Every video game studio in the world, working on any game you can think of, undoubtedly faced – or will face – their own set of start-up challenges. Even if you've assembled a dream team, work with the most advanced tools, and get a blank cheque from your investors, there are some hurdles you’ll need to tackle. Back in 2015, India based SuperGaming faced the usual hurdles when it started work on its multiplayer mobile FPS, MaskGun. But the studio also faced a rather unique problem.
"Since this was days before cheap data rates, we had to make sure our download size wasn’t as big," Roby John, CEO and co-founder of Indian developer SuperGaming tells me. "End result: we had a game that was around 100MB versus the likes of PUBG that had roughly 20 times the download size. In addition to this, getting multiplayer netcode to work as it should, allowing a seamless experience regardless of your location had a lot of trial and error too with our server locations to optimize in-game latency."
India has always been a market that will weigh and evaluate every gram of your product before buying it. So, if your game drives up data costs, that's not going to work for someone looking to save every rupee they can. Thankfully, things are better now, with cheaper rates and 4G, but at the time, data was a precious resource.
Like everyone, John and the team had low days where they felt like there were too many hurdles in the way of achieving their dreams. But they noticed that their community was growing. The team is very proud of their community, as they listed down instances of a vet from Mexico learning English to interact with players, and a real estate agent moonlighting as a clan leader. "It’s the stories of the community that sustained us to grow to be a game that’s 60 million players strong," says John.
SuperGaming's second game, Silly Royal, was inspired by Among Us. The studio wanted to leverage the social bubble that had inflated around gaming. But with new ideas come new hurdles, and this time they were more conceptual. However, with new features like Friend Lists, Presence, and Voice Chat, along with new game modes, brought SuperGaming closer to its goal of establishing "games as the new social network".
SuperGaming's upcoming game Indus will be its most ambitious project yet. The game is battle royale, set in an Indo-futuristic setting. Think Wakanda, but in India. At this point, SuperGaming is an experienced studio with two major games under its belt as well as an understanding of the Indian market. While MaskGun was pretty much made on the fly, crossing each bridge as it came, John and the team ensured that the development process for Indus would be streamlined thanks to an in-depth post mortem of their previous game: a decision that seems to be bearing fruit.
"Seeing the state of the game today and achieving some critical technical milestones, we feel vindicated with the approach we took both to game building and team building," he explains. "That’s been a necessity given the scale and scope of what we’ve been working on, to the point where even minute details are decided in advance."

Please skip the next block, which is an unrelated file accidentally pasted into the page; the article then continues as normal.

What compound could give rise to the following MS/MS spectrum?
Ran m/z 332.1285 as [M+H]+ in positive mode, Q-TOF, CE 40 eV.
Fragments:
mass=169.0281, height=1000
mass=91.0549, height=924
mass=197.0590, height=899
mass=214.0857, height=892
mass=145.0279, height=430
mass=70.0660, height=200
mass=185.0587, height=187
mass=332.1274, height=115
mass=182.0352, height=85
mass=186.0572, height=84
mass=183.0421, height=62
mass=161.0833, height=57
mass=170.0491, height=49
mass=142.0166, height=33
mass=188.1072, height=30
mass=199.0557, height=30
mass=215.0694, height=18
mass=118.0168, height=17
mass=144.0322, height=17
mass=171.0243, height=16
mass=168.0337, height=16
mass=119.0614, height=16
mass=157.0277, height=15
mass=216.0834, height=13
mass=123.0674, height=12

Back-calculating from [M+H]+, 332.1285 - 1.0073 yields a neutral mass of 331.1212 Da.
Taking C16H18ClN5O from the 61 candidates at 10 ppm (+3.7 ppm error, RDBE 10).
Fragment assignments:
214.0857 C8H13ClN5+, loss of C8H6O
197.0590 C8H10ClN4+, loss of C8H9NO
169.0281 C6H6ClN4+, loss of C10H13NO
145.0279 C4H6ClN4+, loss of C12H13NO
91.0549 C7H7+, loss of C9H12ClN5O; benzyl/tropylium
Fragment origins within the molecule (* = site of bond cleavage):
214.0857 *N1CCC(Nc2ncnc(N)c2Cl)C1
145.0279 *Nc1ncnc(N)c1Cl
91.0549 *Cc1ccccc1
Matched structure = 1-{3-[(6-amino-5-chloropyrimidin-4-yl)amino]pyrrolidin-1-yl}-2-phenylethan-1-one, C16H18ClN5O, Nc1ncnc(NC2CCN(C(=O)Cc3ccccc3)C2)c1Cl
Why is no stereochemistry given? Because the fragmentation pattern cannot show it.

The concept of Indo-futurism is more complicated than it sounds. While there's a plethora of Indian cultures and mythologies to experiment with, you'd ideally need to keep it equally representative, as well as recognizable to unfamiliar audiences—all of this while keeping in mind the sentiments of the Indian public. It appears that SuperGaming has found a way to do just that.
"To us, Indo-futurism is the balance between representing India’s glorious past with a hopeful future," explains John. "From the perspective of Indus and its lore, it all started with the questions: ‘What if instead of going extinct the Indus Valley civilisation advanced to the space age? And what if we extrapolated that to an entire planet rather than just a river valley?’
"So how does this guide us? Well, it aids in being able to extract elements from Indian arts and culture and create a fictional world using them to convey the feeling of being Indian at the same time as being futuristic."
For instance, the island of Virlok, where the game takes place, mixes up ancient architecture and culture with modern technology. You could say the same of historic cities like Delhi and Kolkata. The island will be decorated with effigies or references of the likes of Jatayu, a mythical character from the Ramayana, representing bravery.
This also translates to Indus' weapons. "Take Ashvini for example; in Sanskrit, Ashvin refers to twin deities. Our double barrelled, burst firing sniper rifle is called Ashvini — a feminine spin on the concept of twin divinity," John explains. Even character skins have stayed true to the formula, with a fashion sense inspired by "stylings of that era along with a touch of sci-fi chic."
While Indus doesn't have a release date yet, it may turn out to be SuperGaming' crowning jewel. It has all the ingredients to make it big in India and internationally. But according to John, the reason why they've seen success so far is down to how it's run. The studio follows a 'developer first' approach, where the dev cycle is decided upon by the team, and not the management.
"By making our own games, our development cycle is flexible to ensure our games are launched when they are ready and are not influenced by any other internal or external factor. We've also built a collaborative culture at SuperGaming to ensure we make the most of everyone's expertise and strengths through knowledge sharing. This comes from our plug, on being able to rely on player feedback which tells us when a game is ready to go live versus any other factor."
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